What makes this preserve unique?
Caddo Black Bayou Preserve encompasses a mosaic of five natural communities including forested wetlands and a globally rare sandhill forest harboring at least 14 rare plant species.
Western xeric sandhills are considered one of the rarest ecological communities in the Upper West Gulf Coastal Plain Ecoregion. The Caddo Black Bayou xeric sand ridges are a droughty, infertile, upland site supporting grassy, prairie-like open areas of shortleaf pine (Pinus echinata) savanna that grades into sandy woodland dominated by scrub oaks such as bluejack oak (Quercus incana), margaretta oak (Q. stellata var. margaretta) and Arkansas oak (Q. arkansana). All of the rare plant species identified at the site occur in areas of deepest sand, including golden wave tickseed (Corepsis intermedia), heart-leaved skullcap (Scutellaria cardiophylla), and Louisiana squarehead (Tetragonotheca ludoviciana). The high quality wetland forest communities present include cypress-tupelo swamp/tupelo-blackgum swamp, bottomland hardwood forest, and forested seep/hardwood slope. Sizable, contiguous older-growth wetland forest mosaics such as this one are rare.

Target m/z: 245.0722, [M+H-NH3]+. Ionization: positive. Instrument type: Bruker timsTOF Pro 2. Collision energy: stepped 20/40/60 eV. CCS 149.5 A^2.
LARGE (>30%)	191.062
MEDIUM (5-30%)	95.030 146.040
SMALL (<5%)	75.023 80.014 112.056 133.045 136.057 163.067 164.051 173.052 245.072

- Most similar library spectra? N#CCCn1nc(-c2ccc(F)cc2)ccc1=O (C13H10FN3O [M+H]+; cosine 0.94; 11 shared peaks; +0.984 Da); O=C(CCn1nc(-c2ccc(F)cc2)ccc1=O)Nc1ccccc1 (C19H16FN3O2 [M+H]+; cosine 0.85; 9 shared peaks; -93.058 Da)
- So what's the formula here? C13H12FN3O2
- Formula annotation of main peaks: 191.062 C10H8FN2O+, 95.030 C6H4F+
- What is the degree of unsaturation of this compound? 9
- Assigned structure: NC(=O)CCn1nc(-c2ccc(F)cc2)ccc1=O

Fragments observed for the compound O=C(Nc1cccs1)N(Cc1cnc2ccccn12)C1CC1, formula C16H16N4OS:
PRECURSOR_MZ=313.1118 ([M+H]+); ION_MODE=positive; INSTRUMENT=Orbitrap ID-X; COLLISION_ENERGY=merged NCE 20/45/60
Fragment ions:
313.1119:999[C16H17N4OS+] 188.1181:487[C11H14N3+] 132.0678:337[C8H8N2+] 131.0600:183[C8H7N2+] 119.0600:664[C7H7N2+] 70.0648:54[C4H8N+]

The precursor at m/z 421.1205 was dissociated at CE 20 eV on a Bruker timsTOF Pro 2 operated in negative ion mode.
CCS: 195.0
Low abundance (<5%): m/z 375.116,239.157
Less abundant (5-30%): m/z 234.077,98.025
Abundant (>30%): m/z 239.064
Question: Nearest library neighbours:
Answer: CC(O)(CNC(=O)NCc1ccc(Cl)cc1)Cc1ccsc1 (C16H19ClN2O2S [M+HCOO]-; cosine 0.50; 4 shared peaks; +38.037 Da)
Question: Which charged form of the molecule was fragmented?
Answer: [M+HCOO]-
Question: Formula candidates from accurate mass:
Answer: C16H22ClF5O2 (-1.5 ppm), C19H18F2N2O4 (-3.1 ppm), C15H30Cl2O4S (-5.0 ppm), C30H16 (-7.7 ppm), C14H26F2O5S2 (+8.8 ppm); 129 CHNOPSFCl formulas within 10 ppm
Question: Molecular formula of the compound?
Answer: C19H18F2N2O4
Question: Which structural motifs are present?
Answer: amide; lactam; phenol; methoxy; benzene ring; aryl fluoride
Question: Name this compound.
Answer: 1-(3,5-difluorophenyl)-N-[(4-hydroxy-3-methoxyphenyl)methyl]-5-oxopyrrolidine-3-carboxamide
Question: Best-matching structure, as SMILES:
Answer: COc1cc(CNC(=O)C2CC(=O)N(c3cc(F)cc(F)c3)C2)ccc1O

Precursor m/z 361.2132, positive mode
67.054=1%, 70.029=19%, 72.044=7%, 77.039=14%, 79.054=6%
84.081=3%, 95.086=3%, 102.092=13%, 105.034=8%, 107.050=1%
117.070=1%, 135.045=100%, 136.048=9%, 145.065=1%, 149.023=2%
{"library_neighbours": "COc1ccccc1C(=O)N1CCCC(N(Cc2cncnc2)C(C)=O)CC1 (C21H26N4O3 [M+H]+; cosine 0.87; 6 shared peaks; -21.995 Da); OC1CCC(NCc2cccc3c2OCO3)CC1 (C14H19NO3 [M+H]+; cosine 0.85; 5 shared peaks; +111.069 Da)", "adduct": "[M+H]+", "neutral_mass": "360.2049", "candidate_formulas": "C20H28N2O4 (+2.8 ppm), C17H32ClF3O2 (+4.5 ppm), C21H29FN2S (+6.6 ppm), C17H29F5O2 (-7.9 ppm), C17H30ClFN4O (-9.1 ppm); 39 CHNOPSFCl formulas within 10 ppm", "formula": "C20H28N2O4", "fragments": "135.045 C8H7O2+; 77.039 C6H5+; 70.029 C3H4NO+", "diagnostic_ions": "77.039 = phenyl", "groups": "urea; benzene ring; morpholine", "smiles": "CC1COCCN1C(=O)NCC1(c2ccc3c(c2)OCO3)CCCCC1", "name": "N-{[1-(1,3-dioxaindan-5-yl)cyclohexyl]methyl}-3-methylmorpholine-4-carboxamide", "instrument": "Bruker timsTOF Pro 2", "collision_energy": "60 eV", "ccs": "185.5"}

Due to the fact that Caddo Black Bayou is surrounded by private property, public access is limited to field trips guided by Conservancy staff.
What TNC Has Done/Is Doing
A 1994 natural area survey of Caddo and Bossier parishes identified Caddo Black Bayou as one of the most important conservation target in the region. TNC initiated acquisition efforts on the first of what would be four tracts to make up the preserve. Partners in the effort included the Dickson family of Shreveport, the National Fish and Wildlife Foundation, Devon Energy and Arkla Gas.
Much of the land surrounding the preserve has been converted to pine plantations, historic or current oil and gas sites, and rural homes. TNC is focusing its efforts on restoring and enhancing remnant western xeric sandhill plant communities by reintroducing fire as an ecological process.